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Zen Stories from the Past

Teachers throughout Zen history have used great ingenuity in finding ways to impart the truth to their students. Koans existed since the beginning of Zen, but they were not used the way we use them today until much later. Quite naturally a means of training students in the way of Zen practice arose, and so koan study was undertaken.

The koan texts that have been passed down for centuries were created by Zen masters, who were like scientists of the mind. They understood ways in which they could get their students to move deeper into practice, and they could unlock the firm hold the ego had on the mind, allowing the mind to open, like a lotus flower. Although koans can seem mystical, remote, and impossible to break, students have been solving koans for centuries. With diligence, any student can break the seemingly impenetrable wall of a koan. All the student has to do is completely let go of the self.

There are collections of koans that have been handed down through the years, and several of these well-known collections are frequently used today. These include The Blue Cliff Record, compiled by Hsueh-tou in the twelfth century, which contains 100 koans, and the Mumonkan (The Gateless Gate), compiled around 1229 by Master Wu-men, which contains forty-eight koans. These collections were eventually taken to Japan and survived the centuries, passed down from teacher to teacher. Koan practice lost strength over the years, but it was eventually revived by Master Hakuin in the eighteenth century in Japan. Hakuin organized the koans in a sequence that enabled the student to move from one koan to another in a systematic way. Koan practice evolves as the student moves from one koan to another.

Master Wu-men called his collection of koans the Mumonkan, which means “The Gateless Gate” or “The Gateless Barrier.” The title came from a poem he wrote, and the gateless gate means there is no gate in Zen. Therefore, there is no door to open, no gate to pass through—the only thing keeping us from seeing our true nature is our own self.

There is an old Chinese saying: Nothing that enters by the gate can be a family treasure. What does this inscrutable saying mean? A family treasure is something that remains in the family, that does not come from an outside source. You cannot be given a family treasure by someone outside of the family. Zenkei Shibayama tells us that this can be understood to mean, “Nothing given by others can be really good.” Enlightenment cannot be given to you by your teacher or found in words. What is the real family treasure is already inside you. As the saying goes, a fish does not know that it is in water. We do not know that we are already in our true nature. How can we “wake up” to the reality of our own true nature? Koan study is one way we can try.

The Purpose of Koan Study

Koans are designed to teach the student about the true nature of reality: how the true nature of reality functions in the world; how we can loosen our attachment to words and phrases; and about the subtle teachings that deal with understanding the apparent dual nature of the universe. Different lineages of Zen use a different number of koans. Depending on what lineage you are studying under, you might be required to answer a specific number of koans. However, do not get attached to the idea that you must do a certain number of koans in order to be enlightened. Koan practice is a tool, and the student should not have a sense of pride at accomplishing koans. If that is the case, the student must work harder to release the pride and move deeper into the practice. Pride is attachment and attachment, as we now know, leads to suffering.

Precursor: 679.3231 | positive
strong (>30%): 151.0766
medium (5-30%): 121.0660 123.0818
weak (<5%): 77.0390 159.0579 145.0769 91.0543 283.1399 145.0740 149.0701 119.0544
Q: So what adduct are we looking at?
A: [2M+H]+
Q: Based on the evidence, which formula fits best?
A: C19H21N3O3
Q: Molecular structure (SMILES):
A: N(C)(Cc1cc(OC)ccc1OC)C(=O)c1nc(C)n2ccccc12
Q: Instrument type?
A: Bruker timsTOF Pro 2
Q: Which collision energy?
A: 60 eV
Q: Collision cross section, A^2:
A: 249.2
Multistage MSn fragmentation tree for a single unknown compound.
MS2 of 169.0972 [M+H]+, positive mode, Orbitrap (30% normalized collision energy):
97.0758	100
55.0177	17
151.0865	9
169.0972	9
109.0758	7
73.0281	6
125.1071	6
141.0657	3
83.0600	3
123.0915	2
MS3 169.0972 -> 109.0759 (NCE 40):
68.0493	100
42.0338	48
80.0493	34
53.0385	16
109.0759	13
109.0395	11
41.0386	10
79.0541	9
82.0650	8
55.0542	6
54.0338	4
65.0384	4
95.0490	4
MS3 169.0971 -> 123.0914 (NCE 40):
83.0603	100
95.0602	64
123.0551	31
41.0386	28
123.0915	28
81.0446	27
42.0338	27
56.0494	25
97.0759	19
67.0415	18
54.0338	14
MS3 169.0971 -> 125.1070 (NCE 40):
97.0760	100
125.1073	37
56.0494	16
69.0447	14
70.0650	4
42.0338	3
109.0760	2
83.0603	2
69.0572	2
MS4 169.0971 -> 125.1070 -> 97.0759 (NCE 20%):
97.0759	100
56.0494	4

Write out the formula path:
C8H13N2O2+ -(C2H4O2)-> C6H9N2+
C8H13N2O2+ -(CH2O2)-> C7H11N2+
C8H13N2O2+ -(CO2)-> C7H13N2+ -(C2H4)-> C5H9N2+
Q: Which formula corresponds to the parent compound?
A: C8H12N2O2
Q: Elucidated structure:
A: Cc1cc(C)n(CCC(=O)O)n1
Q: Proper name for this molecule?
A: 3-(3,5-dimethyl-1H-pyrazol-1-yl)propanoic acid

It is important to remember that enlightenment doesn't come from stories and dialogues. Your true nature is not contained within an ancient dialogue or a few paragraphs handed down from a Zen master who lived a thousand years ago. Your true nature already exists inside you. You already have what you need: You just need help finding it again.

Koan practice is designed as a tool to help you once again discover your true self. It is a means to an end and not an end in and of itself. Once you have solved a koan, it is important to let it go. There is a Zen saying that goes like this: “If you meet the Buddha on the way, kill the Buddha!” In other words, do not hang on to anything. Attachment is not the way to enlightenment. So leave the koans, leave the teacher, leave everything behind once you understand what it has to teach. The Buddha taught us this with the following simple story.

A man needs to cross a great river in order to get to the other side and continue his journey. He fastens a raft together from some nearby trees and uses the raft to navigate the roaring waters. He reaches the other side safely, grateful for the vehicle that enabled him to cross. Now it is time to continue his journey overland. Will he take his raft, strapped to his back and continue on? Or will he leave it behind, eternally grateful for its service, but aware it is no longer of use?

It is the same with our teachings. Once we have learned the lessons, it is time to let the teaching go.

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